The independent newspaper of the University of Iowa community since 1868

The Daily Iowan

The independent newspaper of the University of Iowa community since 1868

The Daily Iowan

The independent newspaper of the University of Iowa community since 1868

The Daily Iowan

Iowans speak on House Area Education Agency reform

The hour-long hearing saw 28 speakers — 12 for and 16 against.
Ayrton Breckenridge
The Iowa State Capitol is seen during the first day of the 2024 Iowa legislative session at the Iowa State Capitol in Des Moines on Monday, Jan. 8, 2024.

Iowa lawmakers heard from dozens of Iowans on their proposal to overhaul Iowa’s Area Education Agencies on Wednesday. The bill, House File 2612, a diluted version of Iowa Republican Gov. Kim Reynolds’ proposal makes key changes to the governor’s proposal.

The bill requires school districts to use AEA services for students who have disabilities and allows schools to start using outside services for media and education services starting in the 2025-26 school year.

Proponents of the legislation say the bill gives important flexibility for school districts to decide how to spend their money and adapt to the needs of students faster.

“Our school districts should be equal partners in determining what our schools and students need and whether or not things are working or need to adapt,” Mike McGrory, Superintendent of Ottumwa Community Schools, said. “It’s time for reform.”

The bill also provides for greater transparency and reporting requirements for AEAs, requiring AEA boards to prepare reports on the services they provide and their value to school districts annually.

“I support the transparency in this bill with reports to school districts so our school leaders, parents, and taxpayers can better understand the value of what the AEA provides,” McGrory said.

Opponents of the bill say there isn’t enough evidence to show that these changes will improve AEAs.

The current bill would require an interim study commission to be established and for the commission to provide a report on recommendations for improvement in Iowa’s special education services to the legislature and the Iowa Department of Education.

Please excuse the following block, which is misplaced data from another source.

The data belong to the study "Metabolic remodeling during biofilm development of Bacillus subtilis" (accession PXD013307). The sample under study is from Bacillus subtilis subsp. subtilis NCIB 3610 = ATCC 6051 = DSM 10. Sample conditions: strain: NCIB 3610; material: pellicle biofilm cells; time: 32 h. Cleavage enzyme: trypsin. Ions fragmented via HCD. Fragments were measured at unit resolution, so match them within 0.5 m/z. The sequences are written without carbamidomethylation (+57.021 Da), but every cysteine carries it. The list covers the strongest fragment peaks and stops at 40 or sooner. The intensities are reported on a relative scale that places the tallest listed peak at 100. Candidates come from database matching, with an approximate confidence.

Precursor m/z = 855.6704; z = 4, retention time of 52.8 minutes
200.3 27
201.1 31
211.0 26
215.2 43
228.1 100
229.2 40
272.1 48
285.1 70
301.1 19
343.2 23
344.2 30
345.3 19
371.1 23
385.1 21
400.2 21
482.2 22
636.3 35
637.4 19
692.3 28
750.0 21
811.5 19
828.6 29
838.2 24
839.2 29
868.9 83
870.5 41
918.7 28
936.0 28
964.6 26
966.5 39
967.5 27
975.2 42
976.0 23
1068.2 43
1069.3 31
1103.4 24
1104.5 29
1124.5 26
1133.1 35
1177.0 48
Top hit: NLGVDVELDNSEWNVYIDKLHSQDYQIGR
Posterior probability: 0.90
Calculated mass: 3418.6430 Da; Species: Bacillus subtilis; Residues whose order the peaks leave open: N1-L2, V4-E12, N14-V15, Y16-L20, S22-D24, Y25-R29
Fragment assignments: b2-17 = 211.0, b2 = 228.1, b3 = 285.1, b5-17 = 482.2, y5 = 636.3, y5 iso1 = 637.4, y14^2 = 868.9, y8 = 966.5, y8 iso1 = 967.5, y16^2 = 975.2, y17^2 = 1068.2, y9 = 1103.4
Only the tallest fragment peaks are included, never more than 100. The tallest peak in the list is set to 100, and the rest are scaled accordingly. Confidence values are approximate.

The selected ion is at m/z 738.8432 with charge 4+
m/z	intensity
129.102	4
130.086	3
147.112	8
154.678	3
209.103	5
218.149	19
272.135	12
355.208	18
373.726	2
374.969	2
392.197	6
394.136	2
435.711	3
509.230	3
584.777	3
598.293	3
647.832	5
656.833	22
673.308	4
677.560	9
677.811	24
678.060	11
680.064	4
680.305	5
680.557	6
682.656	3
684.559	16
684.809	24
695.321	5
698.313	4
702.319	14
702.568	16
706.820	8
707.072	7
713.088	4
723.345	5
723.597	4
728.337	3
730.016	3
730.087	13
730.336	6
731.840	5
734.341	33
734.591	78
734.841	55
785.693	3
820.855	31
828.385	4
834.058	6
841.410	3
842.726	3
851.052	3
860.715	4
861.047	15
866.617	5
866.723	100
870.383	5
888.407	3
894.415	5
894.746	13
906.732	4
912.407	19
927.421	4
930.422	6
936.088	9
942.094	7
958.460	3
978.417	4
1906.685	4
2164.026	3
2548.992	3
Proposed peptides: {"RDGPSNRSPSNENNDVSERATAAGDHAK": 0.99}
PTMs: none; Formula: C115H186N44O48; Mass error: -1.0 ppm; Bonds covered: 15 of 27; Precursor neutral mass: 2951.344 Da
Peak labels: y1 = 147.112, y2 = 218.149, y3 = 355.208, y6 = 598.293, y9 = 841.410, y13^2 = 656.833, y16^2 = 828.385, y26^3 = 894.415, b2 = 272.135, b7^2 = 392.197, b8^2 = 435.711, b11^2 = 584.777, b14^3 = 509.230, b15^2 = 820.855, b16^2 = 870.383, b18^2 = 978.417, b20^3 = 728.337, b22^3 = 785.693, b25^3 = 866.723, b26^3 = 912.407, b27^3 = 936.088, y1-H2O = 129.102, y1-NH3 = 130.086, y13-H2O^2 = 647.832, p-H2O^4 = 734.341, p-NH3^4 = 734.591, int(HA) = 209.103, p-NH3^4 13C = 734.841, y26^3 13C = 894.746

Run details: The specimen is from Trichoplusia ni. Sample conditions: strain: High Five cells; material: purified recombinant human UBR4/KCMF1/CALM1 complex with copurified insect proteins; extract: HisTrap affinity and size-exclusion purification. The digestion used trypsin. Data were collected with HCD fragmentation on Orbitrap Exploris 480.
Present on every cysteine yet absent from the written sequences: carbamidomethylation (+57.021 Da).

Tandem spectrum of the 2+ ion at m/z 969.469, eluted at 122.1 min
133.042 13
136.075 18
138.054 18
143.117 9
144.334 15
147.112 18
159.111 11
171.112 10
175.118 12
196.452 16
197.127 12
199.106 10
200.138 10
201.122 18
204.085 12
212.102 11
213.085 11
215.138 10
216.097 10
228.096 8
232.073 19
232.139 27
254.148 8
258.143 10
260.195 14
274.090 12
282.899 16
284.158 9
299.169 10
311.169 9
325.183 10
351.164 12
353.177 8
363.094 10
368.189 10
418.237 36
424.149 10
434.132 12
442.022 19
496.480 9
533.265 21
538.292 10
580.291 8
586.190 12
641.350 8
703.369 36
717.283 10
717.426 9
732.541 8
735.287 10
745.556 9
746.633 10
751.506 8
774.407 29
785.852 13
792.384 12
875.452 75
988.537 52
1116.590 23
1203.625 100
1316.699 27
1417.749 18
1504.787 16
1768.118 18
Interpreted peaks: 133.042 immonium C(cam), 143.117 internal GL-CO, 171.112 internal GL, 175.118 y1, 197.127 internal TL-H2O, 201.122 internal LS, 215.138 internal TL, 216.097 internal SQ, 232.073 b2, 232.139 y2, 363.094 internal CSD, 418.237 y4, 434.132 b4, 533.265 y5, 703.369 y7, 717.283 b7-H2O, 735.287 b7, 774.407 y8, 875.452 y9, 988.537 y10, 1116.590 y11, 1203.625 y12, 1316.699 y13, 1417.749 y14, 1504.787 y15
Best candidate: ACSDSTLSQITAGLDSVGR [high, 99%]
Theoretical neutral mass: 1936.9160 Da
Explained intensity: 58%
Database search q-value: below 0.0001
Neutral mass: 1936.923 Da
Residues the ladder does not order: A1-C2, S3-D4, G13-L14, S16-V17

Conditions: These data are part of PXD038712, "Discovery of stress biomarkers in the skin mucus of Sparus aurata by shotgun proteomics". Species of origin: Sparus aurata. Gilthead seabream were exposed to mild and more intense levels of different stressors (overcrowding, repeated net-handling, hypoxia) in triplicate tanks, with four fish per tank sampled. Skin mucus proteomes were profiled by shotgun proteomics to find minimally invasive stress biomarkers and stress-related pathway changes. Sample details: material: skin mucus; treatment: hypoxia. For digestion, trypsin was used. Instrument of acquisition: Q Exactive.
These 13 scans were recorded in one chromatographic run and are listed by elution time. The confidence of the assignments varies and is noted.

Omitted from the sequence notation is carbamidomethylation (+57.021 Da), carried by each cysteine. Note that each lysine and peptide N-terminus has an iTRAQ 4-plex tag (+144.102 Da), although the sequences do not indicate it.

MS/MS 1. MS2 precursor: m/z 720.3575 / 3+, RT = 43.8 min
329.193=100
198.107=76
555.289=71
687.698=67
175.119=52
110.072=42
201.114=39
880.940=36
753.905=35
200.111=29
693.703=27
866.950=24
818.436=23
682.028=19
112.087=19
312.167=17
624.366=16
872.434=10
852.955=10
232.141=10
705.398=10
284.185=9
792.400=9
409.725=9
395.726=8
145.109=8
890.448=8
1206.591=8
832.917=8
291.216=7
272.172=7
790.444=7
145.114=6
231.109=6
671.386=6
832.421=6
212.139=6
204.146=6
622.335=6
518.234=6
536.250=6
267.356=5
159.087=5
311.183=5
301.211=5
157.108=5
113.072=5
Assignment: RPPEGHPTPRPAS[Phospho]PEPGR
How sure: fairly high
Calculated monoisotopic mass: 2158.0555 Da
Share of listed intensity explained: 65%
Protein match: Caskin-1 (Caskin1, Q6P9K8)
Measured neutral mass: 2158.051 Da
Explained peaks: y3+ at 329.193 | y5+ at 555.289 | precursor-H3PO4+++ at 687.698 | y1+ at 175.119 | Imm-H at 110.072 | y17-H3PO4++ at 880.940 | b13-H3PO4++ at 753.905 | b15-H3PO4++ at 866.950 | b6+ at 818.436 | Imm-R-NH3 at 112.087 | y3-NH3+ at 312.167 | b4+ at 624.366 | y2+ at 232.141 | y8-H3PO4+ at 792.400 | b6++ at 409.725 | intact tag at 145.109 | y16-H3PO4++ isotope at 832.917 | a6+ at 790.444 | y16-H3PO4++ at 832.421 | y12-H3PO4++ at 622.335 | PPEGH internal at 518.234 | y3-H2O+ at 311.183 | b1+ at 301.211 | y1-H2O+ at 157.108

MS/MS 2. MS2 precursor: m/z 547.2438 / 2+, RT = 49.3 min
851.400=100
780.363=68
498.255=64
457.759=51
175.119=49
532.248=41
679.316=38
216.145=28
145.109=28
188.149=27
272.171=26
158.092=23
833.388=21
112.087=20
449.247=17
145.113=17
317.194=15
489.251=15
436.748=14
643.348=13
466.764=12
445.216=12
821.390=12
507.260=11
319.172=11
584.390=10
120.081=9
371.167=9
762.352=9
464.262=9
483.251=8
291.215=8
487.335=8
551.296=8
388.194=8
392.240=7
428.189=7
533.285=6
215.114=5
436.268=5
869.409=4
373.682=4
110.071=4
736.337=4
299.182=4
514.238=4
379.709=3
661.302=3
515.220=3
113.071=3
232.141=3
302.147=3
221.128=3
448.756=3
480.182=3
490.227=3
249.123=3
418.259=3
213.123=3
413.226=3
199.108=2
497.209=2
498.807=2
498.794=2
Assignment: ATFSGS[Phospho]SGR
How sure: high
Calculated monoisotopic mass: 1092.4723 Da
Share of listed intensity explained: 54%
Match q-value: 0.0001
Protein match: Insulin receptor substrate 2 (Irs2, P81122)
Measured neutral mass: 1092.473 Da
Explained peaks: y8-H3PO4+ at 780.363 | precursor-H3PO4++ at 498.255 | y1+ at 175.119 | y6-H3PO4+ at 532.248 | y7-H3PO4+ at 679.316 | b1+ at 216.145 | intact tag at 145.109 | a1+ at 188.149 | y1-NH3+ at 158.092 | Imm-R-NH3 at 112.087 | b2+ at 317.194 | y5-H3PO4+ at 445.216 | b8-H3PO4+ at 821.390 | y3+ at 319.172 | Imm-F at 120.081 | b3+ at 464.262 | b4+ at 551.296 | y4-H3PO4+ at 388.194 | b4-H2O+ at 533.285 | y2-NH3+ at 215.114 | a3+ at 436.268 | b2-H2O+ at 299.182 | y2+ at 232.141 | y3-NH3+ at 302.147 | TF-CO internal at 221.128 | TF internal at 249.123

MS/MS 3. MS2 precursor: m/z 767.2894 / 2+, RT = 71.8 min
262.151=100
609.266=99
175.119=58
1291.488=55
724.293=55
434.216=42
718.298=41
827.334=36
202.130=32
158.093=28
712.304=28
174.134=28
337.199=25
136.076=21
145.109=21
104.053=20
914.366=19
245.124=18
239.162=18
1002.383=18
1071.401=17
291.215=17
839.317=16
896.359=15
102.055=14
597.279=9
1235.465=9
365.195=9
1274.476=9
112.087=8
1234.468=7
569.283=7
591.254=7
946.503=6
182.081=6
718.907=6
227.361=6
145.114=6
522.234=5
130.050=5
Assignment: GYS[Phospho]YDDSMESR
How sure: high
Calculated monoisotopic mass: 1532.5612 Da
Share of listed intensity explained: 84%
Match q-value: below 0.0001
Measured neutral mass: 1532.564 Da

However, opponents said they hope lawmakers will consider slowing down even further and thoroughly study it before making drastic changes.

David Tilly, the former deputy director at the Iowa Department of Education from 2012 to 2020, spoke at the hearing about the impacts AEA services have on his child who has a disability and uses AEA services.

“The consequences are too grave to enter into without understanding the repercussions,” Tilly said. “The only defensible course here is a study before making any changes to the AEAs. Iowa kids are not a partisan issue.”

Proponents of the current legislation in front of the House say they appreciate lawmakers commissioning the study to ensure that change in the AEA system takes the needed time to ensure no undue harm to Iowa students.

“I want you to consider that reform doesn’t have to be in the form of demolition,” Doug Glackin, the Superintendent of Woodbury Central Community Schools, said. “I am for an independent study of the system taking the time to look at what is working and what needs to be addressed. What needs to be adjusted and maybe some things need to be dismantled.”

Opponents of the legislation said the bill would still disproportionately affect Iowa’s rural school districts and their access to special education resources for students.

“[AEAs] benefit students with access to high-quality educational services and resources regardless of location,” Mike Beranek, the president of the Iowa State Educations Association, the state’s main teacher union, said on Wednesday.
“AEAs have bridged the gap between our rural and urban students.”

Specialized services like school psychology and audiology would be hard for school districts to provide on their own.

The House bill keeps all special education funding with AEAs, however, the Senate version of the bill would only give AEAs federal funding and require schools to contract with AEAs if they wish to use them.

“These specialized services are hard to find and not evenly distributed outside our AEA system across our state,” Beranek said. “Shortchanging some of our students by taking away the robust offerings our AEAs provide will not help and will not succeed. Honestly, isn’t it everyone’s job to help the next generation of Iowans learn, grow, and thrive?”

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About the Contributors
Liam Halawith
Liam Halawith, Politics Editor
Liam Halawith is a third-year student at the University of Iowa studying Journalism and Mass Communication and minoring in Public Policy. Before his role as Politics Editor Liam was a politics reporter for the DI. Outside of the DI Liam has interned at the Cedar Rapids Gazette and the Southeast Iowa Union. This is his second year working for the DI.
Ayrton Breckenridge
Ayrton Breckenridge, Managing Visuals Editor
Ayrton Breckenridge is the Managing Visuals Editor at The Daily Iowan. He is a senior at the University of Iowa majoring in journalism and cinema. This is his fourth year working for the DI.